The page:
Format: Audio Cassette
How ironic that Sowell, a famed conservative economist, would have written such a brilliant explanation of Marxism. Sowell clearly and intelligently lays out Marx's ideas while avoiding the 'disciples' of Marx who have misinterpreted him. While Sowell has a scathing critique of Marx's ideas at the end of the book, the bulk of it is written to help make sense of Marx. He is very fair to Marx, in fact I have never been so sympathetic to Marxism as I was after reading this work. Sowell is truly a great scholar.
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22 of 24 people found the following review helpful By Amazon Customer on January 5, 2006
Format: Paperback
Anyone who's read Marx firsthand can attest to the challenges he presents in scholar. He can easily seem inconsistent and dogmatic, though he wasn't either; because of his writing style and penchant for epigrams (even at the sake of clarity and accuracy) he is easily one of the most misunderstood philosophers in Western History. The literature on Marx often bears little or no relation to Marxism as espoused by Marx, Lenin being the prime source of these trachts, as well as the prime example. It is by no means an exageration to claim that the secondary literature on Marx is worse than any in the entire Western Philosophical Canon.

Dr. Sowell's acheivement is nothing less than a concise, accesible, and above all accurate explanation of the Marxist system. Criticisms that accuse Dr. Sowell of using complex language criticise him for using philosophical technical terms employed by Marx that are crucial to actually understanding Marx's philosophy. I personally found the reading the easiest of any book presenting a summation of Marxism.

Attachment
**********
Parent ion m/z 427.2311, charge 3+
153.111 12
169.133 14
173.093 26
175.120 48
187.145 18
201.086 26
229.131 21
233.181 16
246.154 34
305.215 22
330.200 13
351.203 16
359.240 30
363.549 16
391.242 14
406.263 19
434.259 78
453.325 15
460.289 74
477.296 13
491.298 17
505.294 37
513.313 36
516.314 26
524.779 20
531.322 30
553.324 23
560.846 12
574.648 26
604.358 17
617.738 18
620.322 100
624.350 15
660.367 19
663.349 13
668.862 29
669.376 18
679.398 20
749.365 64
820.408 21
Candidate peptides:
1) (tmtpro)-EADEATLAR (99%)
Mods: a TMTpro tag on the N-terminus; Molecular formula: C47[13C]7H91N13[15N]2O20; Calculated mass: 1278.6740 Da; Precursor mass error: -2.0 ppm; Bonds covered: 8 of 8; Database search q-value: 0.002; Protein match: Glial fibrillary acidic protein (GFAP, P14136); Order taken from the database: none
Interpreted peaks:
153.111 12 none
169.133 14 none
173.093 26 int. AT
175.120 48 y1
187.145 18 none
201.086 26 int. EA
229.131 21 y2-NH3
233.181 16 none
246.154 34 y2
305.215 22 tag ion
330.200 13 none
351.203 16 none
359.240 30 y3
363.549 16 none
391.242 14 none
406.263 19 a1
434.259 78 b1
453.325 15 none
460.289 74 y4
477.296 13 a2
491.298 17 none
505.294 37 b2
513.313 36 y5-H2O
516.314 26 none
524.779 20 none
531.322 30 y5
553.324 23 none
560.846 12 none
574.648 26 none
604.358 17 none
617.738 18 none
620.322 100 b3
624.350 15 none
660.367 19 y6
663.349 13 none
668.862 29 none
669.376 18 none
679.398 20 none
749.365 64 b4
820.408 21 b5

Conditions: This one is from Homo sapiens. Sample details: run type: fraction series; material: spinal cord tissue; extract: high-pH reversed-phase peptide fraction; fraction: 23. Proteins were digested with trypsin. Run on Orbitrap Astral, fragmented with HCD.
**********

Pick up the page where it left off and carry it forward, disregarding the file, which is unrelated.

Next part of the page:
Any criticism of the book should be focused on Sowell's brief critique of Marxism, and then merely for the fact that it includes the real-life results of putative "Marxism" (however divorced those policies may be from Marx's actual philosophy). It also should be noted that Dr. Sowell's doctoral thesis was on Marx and his thought; this is a subject that the author (despite his now-conservative leanings) was deeply enmeshed in during his whole early intellectual career.

All in all, this is the first book I would recommend to anyone interested in learning about Marx. Now if only Dr. Sowell could do the same for Hegel...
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19 of 22 people found the following review helpful By Michael Scalise on October 15, 2004
Format: Paperback
This is the most succinct presentation of the ideas of Marx I've ever read. Indeed, Sowell explains Marxism better than Marx ever did. It is very well written and a fair analysis by one of the countries best economists and writers. Sowell, a former Marxist himself, explains the essential Marxian concepts with a balance perspective.